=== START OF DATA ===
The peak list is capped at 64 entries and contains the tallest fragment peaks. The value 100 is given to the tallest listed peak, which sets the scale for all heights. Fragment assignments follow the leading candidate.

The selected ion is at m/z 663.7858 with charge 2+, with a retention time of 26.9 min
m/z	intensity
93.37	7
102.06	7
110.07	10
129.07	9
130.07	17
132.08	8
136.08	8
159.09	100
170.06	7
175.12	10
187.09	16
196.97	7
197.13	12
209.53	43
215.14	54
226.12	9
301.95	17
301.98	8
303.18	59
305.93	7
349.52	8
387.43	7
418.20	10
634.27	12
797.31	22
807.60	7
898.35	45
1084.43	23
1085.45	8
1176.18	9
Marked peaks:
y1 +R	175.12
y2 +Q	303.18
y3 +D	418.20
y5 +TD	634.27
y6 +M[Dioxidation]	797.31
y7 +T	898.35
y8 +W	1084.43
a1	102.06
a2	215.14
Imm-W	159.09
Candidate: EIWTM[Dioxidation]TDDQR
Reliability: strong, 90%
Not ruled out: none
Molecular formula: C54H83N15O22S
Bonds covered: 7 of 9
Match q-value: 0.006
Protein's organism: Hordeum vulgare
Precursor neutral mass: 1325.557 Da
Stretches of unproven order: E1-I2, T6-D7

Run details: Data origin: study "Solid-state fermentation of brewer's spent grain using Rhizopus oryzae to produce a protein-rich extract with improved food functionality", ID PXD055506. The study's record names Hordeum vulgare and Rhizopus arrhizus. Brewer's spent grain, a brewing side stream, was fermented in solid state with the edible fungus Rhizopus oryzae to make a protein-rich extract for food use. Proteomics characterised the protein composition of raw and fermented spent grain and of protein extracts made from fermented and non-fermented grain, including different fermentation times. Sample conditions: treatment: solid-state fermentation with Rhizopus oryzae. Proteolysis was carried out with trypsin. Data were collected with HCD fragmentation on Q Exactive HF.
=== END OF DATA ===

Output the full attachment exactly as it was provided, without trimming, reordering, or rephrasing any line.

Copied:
The peak list is capped at 64 entries and contains the tallest fragment peaks. The value 100 is given to the tallest listed peak, which sets the scale for all heights. Fragment assignments follow the leading candidate.

The selected ion is at m/z 663.7858 with charge 2+, with a retention time of 26.9 min
m/z	intensity
93.37	7
102.06	7
110.07	10
129.07	9
130.07	17
132.08	8
136.08	8
159.09	100
170.06	7
175.12	10
187.09	16
196.97	7
197.13	12
209.53	43
215.14	54
226.12	9
301.95	17
301.98	8
303.18	59
305.93	7
349.52	8
387.43	7
418.20	10
634.27	12
797.31	22
807.60	7
898.35	45
1084.43	23
1085.45	8
1176.18	9
Marked peaks:
y1 +R	175.12
y2 +Q	303.18
y3 +D	418.20
y5 +TD	634.27
y6 +M[Dioxidation]	797.31
y7 +T	898.35
y8 +W	1084.43
a1	102.06
a2	215.14
Imm-W	159.09
Candidate: EIWTM[Dioxidation]TDDQR
Reliability: strong, 90%
Not ruled out: none
Molecular formula: C54H83N15O22S
Bonds covered: 7 of 9
Match q-value: 0.006
Protein's organism: Hordeum vulgare
Precursor neutral mass: 1325.557 Da
Stretches of unproven order: E1-I2, T6-D7

Run details: Data origin: study "Solid-state fermentation of brewer's spent grain using Rhizopus oryzae to produce a protein-rich extract with improved food functionality", ID PXD055506. The study's record names Hordeum vulgare and Rhizopus arrhizus. Brewer's spent grain, a brewing side stream, was fermented in solid state with the edible fungus Rhizopus oryzae to make a protein-rich extract for food use. Proteomics characterised the protein composition of raw and fermented spent grain and of protein extracts made from fermented and non-fermented grain, including different fermentation times. Sample conditions: treatment: solid-state fermentation with Rhizopus oryzae. Proteolysis was carried out with trypsin. Data were collected with HCD fragmentation on Q Exactive HF.